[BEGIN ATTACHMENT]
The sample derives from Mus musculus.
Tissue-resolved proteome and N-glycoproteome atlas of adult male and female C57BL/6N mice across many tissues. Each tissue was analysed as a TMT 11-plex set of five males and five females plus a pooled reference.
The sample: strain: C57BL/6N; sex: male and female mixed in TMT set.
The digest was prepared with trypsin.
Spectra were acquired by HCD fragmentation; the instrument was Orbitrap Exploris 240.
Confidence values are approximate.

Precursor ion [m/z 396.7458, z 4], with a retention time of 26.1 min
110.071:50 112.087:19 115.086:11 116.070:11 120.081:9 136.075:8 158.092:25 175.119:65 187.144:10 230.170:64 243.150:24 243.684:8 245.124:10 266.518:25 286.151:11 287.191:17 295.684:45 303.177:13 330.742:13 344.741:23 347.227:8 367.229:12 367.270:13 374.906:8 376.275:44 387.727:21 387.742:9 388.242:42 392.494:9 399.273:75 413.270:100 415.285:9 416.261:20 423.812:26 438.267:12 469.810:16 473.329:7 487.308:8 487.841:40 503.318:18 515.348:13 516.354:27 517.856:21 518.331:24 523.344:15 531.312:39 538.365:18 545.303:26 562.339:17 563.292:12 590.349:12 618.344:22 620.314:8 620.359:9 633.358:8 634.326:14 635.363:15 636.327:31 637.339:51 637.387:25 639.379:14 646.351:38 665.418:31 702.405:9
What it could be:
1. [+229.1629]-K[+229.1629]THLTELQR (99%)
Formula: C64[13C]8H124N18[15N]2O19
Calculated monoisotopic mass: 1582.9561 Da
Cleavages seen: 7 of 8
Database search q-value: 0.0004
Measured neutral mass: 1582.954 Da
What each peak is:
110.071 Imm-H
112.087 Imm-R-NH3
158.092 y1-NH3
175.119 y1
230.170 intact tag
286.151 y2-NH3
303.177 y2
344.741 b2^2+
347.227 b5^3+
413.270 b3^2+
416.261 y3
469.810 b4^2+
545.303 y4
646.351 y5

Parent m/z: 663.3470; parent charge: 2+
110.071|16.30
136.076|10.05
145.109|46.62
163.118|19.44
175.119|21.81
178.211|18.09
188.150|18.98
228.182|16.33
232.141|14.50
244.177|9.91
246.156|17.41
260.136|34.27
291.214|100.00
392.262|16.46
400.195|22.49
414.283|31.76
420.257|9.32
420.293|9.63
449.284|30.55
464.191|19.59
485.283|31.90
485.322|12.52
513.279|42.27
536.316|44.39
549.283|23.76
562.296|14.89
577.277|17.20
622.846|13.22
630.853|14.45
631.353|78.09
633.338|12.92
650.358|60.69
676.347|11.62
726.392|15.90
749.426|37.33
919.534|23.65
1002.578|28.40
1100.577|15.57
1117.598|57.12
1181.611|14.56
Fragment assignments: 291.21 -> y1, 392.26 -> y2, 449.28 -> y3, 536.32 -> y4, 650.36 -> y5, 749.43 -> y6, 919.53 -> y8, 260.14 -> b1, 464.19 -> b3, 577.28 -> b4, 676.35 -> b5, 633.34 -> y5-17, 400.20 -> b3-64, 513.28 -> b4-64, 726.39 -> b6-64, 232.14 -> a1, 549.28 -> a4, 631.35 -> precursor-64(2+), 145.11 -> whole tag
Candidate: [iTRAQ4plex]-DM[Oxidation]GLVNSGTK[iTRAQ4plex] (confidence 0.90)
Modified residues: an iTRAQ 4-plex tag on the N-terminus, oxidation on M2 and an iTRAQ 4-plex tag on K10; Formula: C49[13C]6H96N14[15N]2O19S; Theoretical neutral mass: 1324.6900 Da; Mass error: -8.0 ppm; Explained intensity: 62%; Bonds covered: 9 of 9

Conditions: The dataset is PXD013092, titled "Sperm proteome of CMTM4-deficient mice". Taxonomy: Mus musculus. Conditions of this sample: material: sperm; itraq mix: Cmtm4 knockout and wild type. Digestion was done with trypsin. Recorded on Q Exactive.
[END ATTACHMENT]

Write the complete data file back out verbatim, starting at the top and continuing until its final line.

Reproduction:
The sample derives from Mus musculus.
Tissue-resolved proteome and N-glycoproteome atlas of adult male and female C57BL/6N mice across many tissues. Each tissue was analysed as a TMT 11-plex set of five males and five females plus a pooled reference.
The sample: strain: C57BL/6N; sex: male and female mixed in TMT set.
The digest was prepared with trypsin.
Spectra were acquired by HCD fragmentation; the instrument was Orbitrap Exploris 240.
Confidence values are approximate.

Precursor ion [m/z 396.7458, z 4], with a retention time of 26.1 min
110.071:50 112.087:19 115.086:11 116.070:11 120.081:9 136.075:8 158.092:25 175.119:65 187.144:10 230.170:64 243.150:24 243.684:8 245.124:10 266.518:25 286.151:11 287.191:17 295.684:45 303.177:13 330.742:13 344.741:23 347.227:8 367.229:12 367.270:13 374.906:8 376.275:44 387.727:21 387.742:9 388.242:42 392.494:9 399.273:75 413.270:100 415.285:9 416.261:20 423.812:26 438.267:12 469.810:16 473.329:7 487.308:8 487.841:40 503.318:18 515.348:13 516.354:27 517.856:21 518.331:24 523.344:15 531.312:39 538.365:18 545.303:26 562.339:17 563.292:12 590.349:12 618.344:22 620.314:8 620.359:9 633.358:8 634.326:14 635.363:15 636.327:31 637.339:51 637.387:25 639.379:14 646.351:38 665.418:31 702.405:9
What it could be:
1. [+229.1629]-K[+229.1629]THLTELQR (99%)
Formula: C64[13C]8H124N18[15N]2O19
Calculated monoisotopic mass: 1582.9561 Da
Cleavages seen: 7 of 8
Database search q-value: 0.0004
Measured neutral mass: 1582.954 Da
What each peak is:
110.071 Imm-H
112.087 Imm-R-NH3
158.092 y1-NH3
175.119 y1
230.170 intact tag
286.151 y2-NH3
303.177 y2
344.741 b2^2+
347.227 b5^3+
413.270 b3^2+
416.261 y3
469.810 b4^2+
545.303 y4
646.351 y5

Parent m/z: 663.3470; parent charge: 2+
110.071|16.30
136.076|10.05
145.109|46.62
163.118|19.44
175.119|21.81
178.211|18.09
188.150|18.98
228.182|16.33
232.141|14.50
244.177|9.91
246.156|17.41
260.136|34.27
291.214|100.00
392.262|16.46
400.195|22.49
414.283|31.76
420.257|9.32
420.293|9.63
449.284|30.55
464.191|19.59
485.283|31.90
485.322|12.52
513.279|42.27
536.316|44.39
549.283|23.76
562.296|14.89
577.277|17.20
622.846|13.22
630.853|14.45
631.353|78.09
633.338|12.92
650.358|60.69
676.347|11.62
726.392|15.90
749.426|37.33
919.534|23.65
1002.578|28.40
1100.577|15.57
1117.598|57.12
1181.611|14.56
Fragment assignments: 291.21 -> y1, 392.26 -> y2, 449.28 -> y3, 536.32 -> y4, 650.36 -> y5, 749.43 -> y6, 919.53 -> y8, 260.14 -> b1, 464.19 -> b3, 577.28 -> b4, 676.35 -> b5, 633.34 -> y5-17, 400.20 -> b3-64, 513.28 -> b4-64, 726.39 -> b6-64, 232.14 -> a1, 549.28 -> a4, 631.35 -> precursor-64(2+), 145.11 -> whole tag
Candidate: [iTRAQ4plex]-DM[Oxidation]GLVNSGTK[iTRAQ4plex] (confidence 0.90)
Modified residues: an iTRAQ 4-plex tag on the N-terminus, oxidation on M2 and an iTRAQ 4-plex tag on K10; Formula: C49[13C]6H96N14[15N]2O19S; Theoretical neutral mass: 1324.6900 Da; Mass error: -8.0 ppm; Explained intensity: 62%; Bonds covered: 9 of 9

Conditions: The dataset is PXD013092, titled "Sperm proteome of CMTM4-deficient mice". Taxonomy: Mus musculus. Conditions of this sample: material: sperm; itraq mix: Cmtm4 knockout and wild type. Digestion was done with trypsin. Recorded on Q Exactive.